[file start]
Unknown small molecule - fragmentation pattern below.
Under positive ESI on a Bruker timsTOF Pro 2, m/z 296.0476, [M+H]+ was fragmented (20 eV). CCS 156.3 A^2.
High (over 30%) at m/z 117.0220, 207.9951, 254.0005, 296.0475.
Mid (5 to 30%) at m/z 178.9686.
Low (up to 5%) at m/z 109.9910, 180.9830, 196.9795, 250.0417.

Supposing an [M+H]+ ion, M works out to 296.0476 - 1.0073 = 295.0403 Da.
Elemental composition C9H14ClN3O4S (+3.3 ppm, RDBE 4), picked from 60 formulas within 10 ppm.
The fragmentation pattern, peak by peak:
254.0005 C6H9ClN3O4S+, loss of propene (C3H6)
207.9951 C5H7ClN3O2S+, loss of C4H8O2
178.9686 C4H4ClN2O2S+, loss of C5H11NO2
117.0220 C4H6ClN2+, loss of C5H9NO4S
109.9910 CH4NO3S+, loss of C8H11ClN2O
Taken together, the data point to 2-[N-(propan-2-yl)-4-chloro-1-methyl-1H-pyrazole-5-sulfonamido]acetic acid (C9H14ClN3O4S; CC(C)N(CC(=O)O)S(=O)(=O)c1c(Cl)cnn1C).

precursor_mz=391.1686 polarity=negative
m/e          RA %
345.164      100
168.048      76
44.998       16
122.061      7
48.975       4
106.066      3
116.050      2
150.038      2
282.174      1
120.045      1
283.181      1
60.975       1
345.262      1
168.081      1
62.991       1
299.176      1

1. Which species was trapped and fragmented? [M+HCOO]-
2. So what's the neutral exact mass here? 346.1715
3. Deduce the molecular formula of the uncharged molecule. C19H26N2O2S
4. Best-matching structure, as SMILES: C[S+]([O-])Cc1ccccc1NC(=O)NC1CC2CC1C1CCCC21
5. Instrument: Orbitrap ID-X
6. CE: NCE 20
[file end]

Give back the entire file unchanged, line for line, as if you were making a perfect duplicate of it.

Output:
Unknown small molecule - fragmentation pattern below.
Under positive ESI on a Bruker timsTOF Pro 2, m/z 296.0476, [M+H]+ was fragmented (20 eV). CCS 156.3 A^2.
High (over 30%) at m/z 117.0220, 207.9951, 254.0005, 296.0475.
Mid (5 to 30%) at m/z 178.9686.
Low (up to 5%) at m/z 109.9910, 180.9830, 196.9795, 250.0417.

Supposing an [M+H]+ ion, M works out to 296.0476 - 1.0073 = 295.0403 Da.
Elemental composition C9H14ClN3O4S (+3.3 ppm, RDBE 4), picked from 60 formulas within 10 ppm.
The fragmentation pattern, peak by peak:
254.0005 C6H9ClN3O4S+, loss of propene (C3H6)
207.9951 C5H7ClN3O2S+, loss of C4H8O2
178.9686 C4H4ClN2O2S+, loss of C5H11NO2
117.0220 C4H6ClN2+, loss of C5H9NO4S
109.9910 CH4NO3S+, loss of C8H11ClN2O
Taken together, the data point to 2-[N-(propan-2-yl)-4-chloro-1-methyl-1H-pyrazole-5-sulfonamido]acetic acid (C9H14ClN3O4S; CC(C)N(CC(=O)O)S(=O)(=O)c1c(Cl)cnn1C).

precursor_mz=391.1686 polarity=negative
m/e          RA %
345.164      100
168.048      76
44.998       16
122.061      7
48.975       4
106.066      3
116.050      2
150.038      2
282.174      1
120.045      1
283.181      1
60.975       1
345.262      1
168.081      1
62.991       1
299.176      1

1. Which species was trapped and fragmented? [M+HCOO]-
2. So what's the neutral exact mass here? 346.1715
3. Deduce the molecular formula of the uncharged molecule. C19H26N2O2S
4. Best-matching structure, as SMILES: C[S+]([O-])Cc1ccccc1NC(=O)NC1CC2CC1C1CCCC21
5. Instrument: Orbitrap ID-X
6. CE: NCE 20